While governments recommend it, CPI and police have objections

While the Central and State administration are recommending relocation of a few hundred polling stations to “safer places” in Chhattisgarh, there is, on the other hand, opposition to shifting of stations, including from one of the main political parties, the Communist Party of India (CPI).

“Voters will have to walk 15-20 km (to cast their votes) and this is a violation of the Commission’s guideline,” said senior CPI leader Chittaranjan Bakshi.

Senior police officers told The Hindu that they were “unhappy” with the ECI’s decision to conduct polls “deep inside” Maoist-controlled areas, without relocating the stations. “I hope they (ECI) will not stick to their decision,” an officer said. Chief Electoral Officer Sunil Kujur refused to accept that there is any triangular “tussle” between the ECI, the State administration and the political parties, regarding this issue stating that “the ECI is analysing opinions of all the sides”.

Difficulty in providing security

In Maoist-dominated south Chhattisgarh, 299 polling stations are marked as “hyper sensitive”. Over the last few months, officers of the ECI and the State and Central administration had been discussing ways to conduct a fair poll. Several ideas have been floated and rejected but finally, the Home Department recommended relocation of the stations to “safer areas”, close to paramilitary or police camps.

“We identified 322 stations and they (ECI) have chosen 299, but our lists may not match,” a senior State official said.

The police administration feels it is “nearly impossible” to provide security to every polling party — each team comprising four civilians — in all 299 polling stations. This, they said, was explained to the ECI in clear terms.

“Maoists are far more powerful in 2013 than they were in 2008; they have raised two battalions in five years. With the dates of the elections announced and the location of the polling stations known, the guerrillas can plan one or more massive ambushes on soft targets, if the stations are not shifted,” said a senior security official.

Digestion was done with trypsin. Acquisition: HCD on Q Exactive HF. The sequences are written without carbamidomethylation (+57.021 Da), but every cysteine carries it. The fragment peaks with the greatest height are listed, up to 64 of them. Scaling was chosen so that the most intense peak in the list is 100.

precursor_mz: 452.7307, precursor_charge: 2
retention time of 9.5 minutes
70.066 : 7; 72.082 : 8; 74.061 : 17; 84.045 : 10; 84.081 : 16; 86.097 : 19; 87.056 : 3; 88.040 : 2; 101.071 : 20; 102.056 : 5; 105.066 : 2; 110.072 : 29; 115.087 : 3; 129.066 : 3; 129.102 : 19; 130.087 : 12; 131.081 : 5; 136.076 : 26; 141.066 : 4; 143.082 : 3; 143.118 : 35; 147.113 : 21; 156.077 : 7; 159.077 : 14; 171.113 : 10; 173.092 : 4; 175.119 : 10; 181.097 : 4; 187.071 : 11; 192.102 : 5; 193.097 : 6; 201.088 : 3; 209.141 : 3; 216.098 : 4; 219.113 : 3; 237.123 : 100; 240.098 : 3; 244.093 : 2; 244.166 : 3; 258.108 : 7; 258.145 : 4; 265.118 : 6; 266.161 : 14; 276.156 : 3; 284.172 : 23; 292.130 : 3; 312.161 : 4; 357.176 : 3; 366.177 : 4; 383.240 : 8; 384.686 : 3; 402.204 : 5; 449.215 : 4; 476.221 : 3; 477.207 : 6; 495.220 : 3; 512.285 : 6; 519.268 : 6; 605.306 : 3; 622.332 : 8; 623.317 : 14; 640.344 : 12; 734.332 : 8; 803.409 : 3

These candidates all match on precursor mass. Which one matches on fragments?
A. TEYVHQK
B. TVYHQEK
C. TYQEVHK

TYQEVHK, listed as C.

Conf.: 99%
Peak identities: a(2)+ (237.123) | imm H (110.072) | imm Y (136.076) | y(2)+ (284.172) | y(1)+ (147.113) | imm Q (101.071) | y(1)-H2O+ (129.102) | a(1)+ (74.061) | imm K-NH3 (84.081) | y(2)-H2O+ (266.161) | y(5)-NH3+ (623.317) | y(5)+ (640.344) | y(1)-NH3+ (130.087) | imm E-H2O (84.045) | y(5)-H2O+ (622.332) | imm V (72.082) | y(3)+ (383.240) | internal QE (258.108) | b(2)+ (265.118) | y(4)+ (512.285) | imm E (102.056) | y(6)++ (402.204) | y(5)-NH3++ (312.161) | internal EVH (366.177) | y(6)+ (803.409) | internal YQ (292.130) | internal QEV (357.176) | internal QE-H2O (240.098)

“Regular meetings of senior Maoist leaders and massive cadre movements are taking place” in the forests of Bastar and the situation is “not conducive” for elections deep inside rebel-controlled territories, police officers said.

Senior officials of both the State and Central police have conveyed their “official” objections to their respective departments.

State-level election officials are also not keen on holding elections in these areas. They have prepared a document of nearly 3,000 pages explaining their reservations and have sent it to the ECI for “consideration”. The number of relocated stations has gone up from zero to nearly 300 over the last five years in Maoist areas. While no stations were moved during the 2008 Assembly elections, 89 were relocated in 2009 during Lok Sabha elections. In the Bastar by-election of 2011, the number went up to 200.

Now, when media reports suggest that the Maoists are “under pressure,” relocation of an unprecedented 299 booths has surprised many.

Opposition from CPI

Tribal voters of Bastar will be “thoroughly inconvenienced” if the polling stations are removed from their villages, say senior CPI leaders.

“The ECI says a voter will have to walk 15-20 km to vote. If governance exists in Bastar, a voter should not be walking so much,” said Mr. Bakshi and suggested that “helicopters (which are provided to polling parties) should be provided to poor tribal voters”.

Officials argue that increasing the number of forces will ensure security but CPI leader Manish Kunjam disagrees.

“If paramilitary personnel do not escort civilian polling parties, Maoists may refrain (from violence). But if a massive force is dispatched (with the polling team) to protect their bastion, the rebels may counter-attack,” Mr Kunjam said.

Police officials refused to buy Mr. Kunjam’s argument.

“But who will give the guarantee of ceasefire?” asked an official, in reply to this argument.